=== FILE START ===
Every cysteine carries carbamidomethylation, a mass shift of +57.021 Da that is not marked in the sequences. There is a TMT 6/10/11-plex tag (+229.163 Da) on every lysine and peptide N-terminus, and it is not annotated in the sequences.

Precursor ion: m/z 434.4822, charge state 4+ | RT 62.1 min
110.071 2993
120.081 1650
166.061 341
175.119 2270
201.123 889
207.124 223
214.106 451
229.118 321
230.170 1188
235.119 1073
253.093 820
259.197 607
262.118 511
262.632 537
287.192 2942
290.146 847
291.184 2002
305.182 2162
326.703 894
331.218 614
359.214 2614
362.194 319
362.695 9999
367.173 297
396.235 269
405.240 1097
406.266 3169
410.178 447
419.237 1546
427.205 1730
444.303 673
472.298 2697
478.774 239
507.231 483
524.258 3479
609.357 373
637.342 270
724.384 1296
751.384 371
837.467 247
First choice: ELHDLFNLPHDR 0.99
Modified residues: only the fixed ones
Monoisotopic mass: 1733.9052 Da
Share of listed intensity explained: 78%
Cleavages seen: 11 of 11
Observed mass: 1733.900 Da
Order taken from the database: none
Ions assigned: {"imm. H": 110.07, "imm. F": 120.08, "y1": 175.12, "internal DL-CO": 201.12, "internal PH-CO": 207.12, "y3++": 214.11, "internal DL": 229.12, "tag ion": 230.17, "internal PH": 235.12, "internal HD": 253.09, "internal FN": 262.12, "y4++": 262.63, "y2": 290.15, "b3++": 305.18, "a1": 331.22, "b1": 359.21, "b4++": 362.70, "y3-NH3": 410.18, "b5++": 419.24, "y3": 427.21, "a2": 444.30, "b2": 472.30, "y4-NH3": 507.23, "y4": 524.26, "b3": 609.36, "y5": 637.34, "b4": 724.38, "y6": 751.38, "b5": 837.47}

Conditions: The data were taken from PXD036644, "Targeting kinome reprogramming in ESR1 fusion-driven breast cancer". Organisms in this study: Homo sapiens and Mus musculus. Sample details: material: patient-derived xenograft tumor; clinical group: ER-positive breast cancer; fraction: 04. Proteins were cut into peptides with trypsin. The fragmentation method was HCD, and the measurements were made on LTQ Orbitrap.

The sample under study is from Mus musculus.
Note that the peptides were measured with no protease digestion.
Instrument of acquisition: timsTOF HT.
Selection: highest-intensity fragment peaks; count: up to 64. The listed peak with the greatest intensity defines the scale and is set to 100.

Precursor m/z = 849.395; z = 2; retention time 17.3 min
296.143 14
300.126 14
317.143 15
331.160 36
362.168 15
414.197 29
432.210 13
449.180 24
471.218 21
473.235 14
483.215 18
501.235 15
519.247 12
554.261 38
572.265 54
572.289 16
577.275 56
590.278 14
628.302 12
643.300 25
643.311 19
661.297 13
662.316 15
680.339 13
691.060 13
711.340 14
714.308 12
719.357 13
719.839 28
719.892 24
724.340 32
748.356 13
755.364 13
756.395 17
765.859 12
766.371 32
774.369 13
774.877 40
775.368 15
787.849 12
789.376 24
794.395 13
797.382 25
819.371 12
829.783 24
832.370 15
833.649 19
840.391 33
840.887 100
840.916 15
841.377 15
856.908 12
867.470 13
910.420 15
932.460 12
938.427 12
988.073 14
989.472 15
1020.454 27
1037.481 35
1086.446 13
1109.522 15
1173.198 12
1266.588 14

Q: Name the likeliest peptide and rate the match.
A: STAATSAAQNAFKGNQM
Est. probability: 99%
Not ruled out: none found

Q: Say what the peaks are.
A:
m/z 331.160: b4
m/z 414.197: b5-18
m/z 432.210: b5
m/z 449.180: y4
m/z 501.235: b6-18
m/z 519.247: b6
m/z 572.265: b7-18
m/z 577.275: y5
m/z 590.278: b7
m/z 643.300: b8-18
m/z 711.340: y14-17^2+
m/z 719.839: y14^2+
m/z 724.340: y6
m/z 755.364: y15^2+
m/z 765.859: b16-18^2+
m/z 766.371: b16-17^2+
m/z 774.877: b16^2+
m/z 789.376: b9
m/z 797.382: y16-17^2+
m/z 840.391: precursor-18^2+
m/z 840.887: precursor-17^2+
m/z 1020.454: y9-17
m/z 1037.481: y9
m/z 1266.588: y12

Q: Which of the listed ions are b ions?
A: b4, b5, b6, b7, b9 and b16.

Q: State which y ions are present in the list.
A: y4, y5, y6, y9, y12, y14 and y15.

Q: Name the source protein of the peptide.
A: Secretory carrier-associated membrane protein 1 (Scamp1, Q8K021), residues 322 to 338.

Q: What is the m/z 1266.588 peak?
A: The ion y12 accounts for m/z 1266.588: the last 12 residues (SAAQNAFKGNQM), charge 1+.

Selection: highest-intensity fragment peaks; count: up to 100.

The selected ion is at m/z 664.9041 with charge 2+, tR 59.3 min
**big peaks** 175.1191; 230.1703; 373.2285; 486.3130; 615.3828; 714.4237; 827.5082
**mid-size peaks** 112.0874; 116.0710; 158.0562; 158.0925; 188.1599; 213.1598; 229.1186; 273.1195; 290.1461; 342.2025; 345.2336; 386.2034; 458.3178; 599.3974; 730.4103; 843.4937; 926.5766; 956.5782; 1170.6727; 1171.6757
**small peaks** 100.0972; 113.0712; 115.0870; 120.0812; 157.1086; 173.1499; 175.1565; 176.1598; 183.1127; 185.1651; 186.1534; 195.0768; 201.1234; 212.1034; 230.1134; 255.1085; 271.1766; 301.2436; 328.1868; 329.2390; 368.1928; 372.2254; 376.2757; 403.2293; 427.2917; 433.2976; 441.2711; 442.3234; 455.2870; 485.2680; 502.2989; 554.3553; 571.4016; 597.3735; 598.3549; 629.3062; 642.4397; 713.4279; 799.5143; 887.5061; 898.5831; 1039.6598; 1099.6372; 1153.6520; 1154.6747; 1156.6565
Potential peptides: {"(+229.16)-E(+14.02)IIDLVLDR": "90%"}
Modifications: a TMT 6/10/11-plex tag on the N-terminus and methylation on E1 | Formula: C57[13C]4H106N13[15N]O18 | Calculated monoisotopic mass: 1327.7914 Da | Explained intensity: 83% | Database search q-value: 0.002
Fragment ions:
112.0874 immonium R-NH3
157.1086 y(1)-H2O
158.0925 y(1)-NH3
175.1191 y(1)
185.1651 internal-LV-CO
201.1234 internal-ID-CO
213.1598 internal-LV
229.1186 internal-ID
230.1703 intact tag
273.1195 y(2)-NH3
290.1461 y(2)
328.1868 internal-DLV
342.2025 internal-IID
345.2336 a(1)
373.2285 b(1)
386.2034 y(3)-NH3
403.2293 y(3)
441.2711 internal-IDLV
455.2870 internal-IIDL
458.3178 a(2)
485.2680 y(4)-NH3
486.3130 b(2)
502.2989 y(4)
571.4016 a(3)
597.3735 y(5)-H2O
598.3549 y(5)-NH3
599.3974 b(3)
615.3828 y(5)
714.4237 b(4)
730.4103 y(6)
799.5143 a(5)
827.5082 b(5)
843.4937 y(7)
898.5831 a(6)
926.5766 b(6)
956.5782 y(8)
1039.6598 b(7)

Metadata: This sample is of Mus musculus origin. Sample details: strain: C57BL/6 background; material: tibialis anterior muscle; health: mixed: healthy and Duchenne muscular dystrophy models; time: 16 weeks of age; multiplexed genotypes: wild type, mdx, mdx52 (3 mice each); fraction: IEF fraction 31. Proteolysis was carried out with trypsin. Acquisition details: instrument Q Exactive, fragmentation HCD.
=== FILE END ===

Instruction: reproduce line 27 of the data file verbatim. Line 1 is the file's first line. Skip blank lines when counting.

396.235 269